Sadly, then, we must relegate CO Davis to the list of characters whose diabetes is used as a prop and then discarded. He wouldn’t be the first. In the show Shameless, for example, a central protagonist marries a man named Gus Pfender. Shortly after they marry, she sees Gus inject insulin for the first time. It is the only time in two seasons that Gus’s diabetes ever comes up.

At least CO Davis and Gus Pfender make it out of their appearances alive. In The Walking Dead, a character named Tina appears in one episode, and her only purpose seems to be that her friends need to find insulin for her. They do, but then she dies anyway when two glass-encrusted zombies come to life and eat her after she puts flowers near their head. (You had to be there for that sentence to make sense.) Also, some poor woman with Type 1 diabetes is given a terminal diagnosis in the time-traveling show, Outlander, but her tragic diagnosis proves to a nun that the main character, Claire, knows her medical stuff, so yay.

Read more: Diabetes makes a cameo in The Walking Dead.

As always, the most frustrating part of a fictional portrayal of diabetes falling short is that it represents a missed opportunity. Orange is the New Black has been applauded for addressing many little-discussed issues of incarceration, and the show has tackled the problem of inmates being unable to access needed medication. However, CO Davis’ short story arc appears to be the only time in which the show addresses diabetes in a remotely meaningful way.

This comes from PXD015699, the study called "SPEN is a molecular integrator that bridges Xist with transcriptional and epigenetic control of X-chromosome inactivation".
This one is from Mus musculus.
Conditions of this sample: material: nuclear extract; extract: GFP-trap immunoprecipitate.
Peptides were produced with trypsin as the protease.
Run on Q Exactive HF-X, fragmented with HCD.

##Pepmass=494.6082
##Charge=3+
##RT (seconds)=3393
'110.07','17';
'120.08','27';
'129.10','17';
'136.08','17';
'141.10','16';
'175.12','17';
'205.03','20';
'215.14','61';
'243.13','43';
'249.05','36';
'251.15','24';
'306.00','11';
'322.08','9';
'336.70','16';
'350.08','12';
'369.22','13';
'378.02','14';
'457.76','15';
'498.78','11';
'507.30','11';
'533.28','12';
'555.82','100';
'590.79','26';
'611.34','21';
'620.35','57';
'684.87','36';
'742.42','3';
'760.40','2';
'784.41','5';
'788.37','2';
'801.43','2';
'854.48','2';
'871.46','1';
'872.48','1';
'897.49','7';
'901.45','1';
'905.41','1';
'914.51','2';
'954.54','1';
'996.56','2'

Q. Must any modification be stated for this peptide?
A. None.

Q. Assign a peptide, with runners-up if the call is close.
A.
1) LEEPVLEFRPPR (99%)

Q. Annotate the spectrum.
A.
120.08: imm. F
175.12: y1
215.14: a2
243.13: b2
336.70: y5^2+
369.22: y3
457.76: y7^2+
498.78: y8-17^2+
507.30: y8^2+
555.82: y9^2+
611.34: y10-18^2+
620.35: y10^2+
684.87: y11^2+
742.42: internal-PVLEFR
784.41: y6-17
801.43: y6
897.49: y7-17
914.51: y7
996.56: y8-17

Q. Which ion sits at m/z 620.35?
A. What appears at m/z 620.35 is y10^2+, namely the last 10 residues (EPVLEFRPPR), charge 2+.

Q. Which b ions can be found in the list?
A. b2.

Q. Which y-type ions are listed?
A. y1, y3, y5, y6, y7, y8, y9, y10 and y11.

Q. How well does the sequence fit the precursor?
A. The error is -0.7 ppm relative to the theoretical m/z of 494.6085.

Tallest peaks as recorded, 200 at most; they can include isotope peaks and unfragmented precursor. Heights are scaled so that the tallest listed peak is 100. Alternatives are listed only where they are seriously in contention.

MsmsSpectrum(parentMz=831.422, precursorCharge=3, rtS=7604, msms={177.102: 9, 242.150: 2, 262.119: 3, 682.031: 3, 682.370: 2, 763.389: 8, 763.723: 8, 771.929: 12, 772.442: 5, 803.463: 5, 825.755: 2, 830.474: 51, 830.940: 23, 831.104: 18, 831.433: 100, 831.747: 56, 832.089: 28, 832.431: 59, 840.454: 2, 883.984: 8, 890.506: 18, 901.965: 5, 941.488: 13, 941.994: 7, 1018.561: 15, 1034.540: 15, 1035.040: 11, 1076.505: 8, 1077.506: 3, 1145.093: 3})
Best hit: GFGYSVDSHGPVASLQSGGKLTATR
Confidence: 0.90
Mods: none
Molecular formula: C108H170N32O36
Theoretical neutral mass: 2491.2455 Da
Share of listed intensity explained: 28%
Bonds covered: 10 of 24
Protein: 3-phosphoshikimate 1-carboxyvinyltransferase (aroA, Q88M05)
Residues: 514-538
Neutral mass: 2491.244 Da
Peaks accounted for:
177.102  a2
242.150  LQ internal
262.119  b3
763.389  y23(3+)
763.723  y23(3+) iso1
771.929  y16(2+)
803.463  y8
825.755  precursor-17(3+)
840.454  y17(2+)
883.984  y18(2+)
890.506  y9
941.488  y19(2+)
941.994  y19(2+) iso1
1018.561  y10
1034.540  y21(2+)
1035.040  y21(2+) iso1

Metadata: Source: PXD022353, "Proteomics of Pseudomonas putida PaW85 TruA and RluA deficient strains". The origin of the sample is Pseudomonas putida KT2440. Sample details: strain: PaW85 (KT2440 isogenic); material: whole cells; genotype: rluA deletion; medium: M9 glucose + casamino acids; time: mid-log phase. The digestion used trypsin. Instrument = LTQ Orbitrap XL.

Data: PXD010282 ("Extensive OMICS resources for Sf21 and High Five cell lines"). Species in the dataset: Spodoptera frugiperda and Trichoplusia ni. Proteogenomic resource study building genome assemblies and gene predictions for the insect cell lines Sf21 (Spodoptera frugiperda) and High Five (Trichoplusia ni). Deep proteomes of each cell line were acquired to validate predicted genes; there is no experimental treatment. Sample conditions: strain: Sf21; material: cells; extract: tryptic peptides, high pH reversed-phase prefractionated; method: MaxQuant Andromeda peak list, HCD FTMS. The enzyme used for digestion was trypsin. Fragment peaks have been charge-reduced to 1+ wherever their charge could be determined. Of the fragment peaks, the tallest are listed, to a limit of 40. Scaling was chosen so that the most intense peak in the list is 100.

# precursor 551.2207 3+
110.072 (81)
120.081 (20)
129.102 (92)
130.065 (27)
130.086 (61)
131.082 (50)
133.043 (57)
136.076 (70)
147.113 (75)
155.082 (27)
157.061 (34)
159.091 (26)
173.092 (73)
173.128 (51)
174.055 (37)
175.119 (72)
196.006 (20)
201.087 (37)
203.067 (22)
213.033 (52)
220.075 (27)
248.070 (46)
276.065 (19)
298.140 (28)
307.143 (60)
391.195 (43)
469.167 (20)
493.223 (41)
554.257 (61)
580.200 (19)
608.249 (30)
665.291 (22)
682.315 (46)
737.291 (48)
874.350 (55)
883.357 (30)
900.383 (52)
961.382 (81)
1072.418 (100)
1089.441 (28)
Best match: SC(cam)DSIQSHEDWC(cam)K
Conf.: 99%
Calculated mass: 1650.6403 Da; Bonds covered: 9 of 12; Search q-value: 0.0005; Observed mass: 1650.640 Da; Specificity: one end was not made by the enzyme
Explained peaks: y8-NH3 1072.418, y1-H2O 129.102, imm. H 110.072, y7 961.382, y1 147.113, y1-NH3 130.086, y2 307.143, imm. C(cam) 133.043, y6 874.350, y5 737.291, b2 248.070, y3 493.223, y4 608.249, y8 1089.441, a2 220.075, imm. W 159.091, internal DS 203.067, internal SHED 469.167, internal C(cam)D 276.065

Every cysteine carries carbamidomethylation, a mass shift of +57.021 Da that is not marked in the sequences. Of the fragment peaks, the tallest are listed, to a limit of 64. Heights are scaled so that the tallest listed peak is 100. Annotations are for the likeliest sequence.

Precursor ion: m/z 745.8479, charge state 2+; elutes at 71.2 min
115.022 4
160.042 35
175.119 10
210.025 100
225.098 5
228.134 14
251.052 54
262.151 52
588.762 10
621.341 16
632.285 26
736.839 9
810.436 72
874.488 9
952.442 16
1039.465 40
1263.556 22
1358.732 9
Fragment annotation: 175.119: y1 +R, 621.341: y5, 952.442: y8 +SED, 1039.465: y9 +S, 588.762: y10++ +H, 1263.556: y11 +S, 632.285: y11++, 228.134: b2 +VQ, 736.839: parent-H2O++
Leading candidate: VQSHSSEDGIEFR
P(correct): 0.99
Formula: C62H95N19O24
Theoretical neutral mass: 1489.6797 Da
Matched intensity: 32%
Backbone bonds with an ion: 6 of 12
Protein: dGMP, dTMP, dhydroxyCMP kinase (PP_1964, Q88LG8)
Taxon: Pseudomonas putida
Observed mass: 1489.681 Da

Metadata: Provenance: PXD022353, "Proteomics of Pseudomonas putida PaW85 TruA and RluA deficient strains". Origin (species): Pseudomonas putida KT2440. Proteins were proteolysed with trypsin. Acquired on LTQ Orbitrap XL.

The American Diabetes Association states that some 80,000 people with diabetes are housed in U.S. prisons or jails at any given time; they represent 4.8 percent of the total prison population. In recent years, there have been several high-profile cases of women with Type 1 diabetes being denied regular access to their insulin, so it’s certainly an issue that deserves addressing.

Read more: Morgan Angerbauer needlessly died of DKA in jail.

Perhaps the most maddening aspect of these kinds of mistakes is that they are so easily avoidable. One only need ask a person with diabetes whether such a portrayal makes sense, and those people aren’t hard to find.

In Orange is the New Black, the fictional character with diabetes even interacts with a character portrayed by an actor with diabetes. In 2015, actress Lea DeLaria revealed she had been diagnosed with Type 2 diabetes and is now on medications to control it, according to a report in People. DeLaria portrays the character of Big Boo, a fan favorite. A quick conversation could have cleared up at least some of these inaccuracies.

Maybe we’ll see CO Davis return in Season 6 of Orange is the New Black. Hopefully, he’ll have bolused again by then.

Thanks for reading this Insulin Nation article. Want more Type 1 news? Subscribe here.

Have Type 2 diabetes or know someone who does? Try Type 2 Nation, our sister publication.


Craig Idlebrook is a past editor for Insulin Nation, Type 2 Nation, and Información Sobre Diabetes. He is now the community engagement and content manager for T1D Exchange.

Related Articles

Back to top button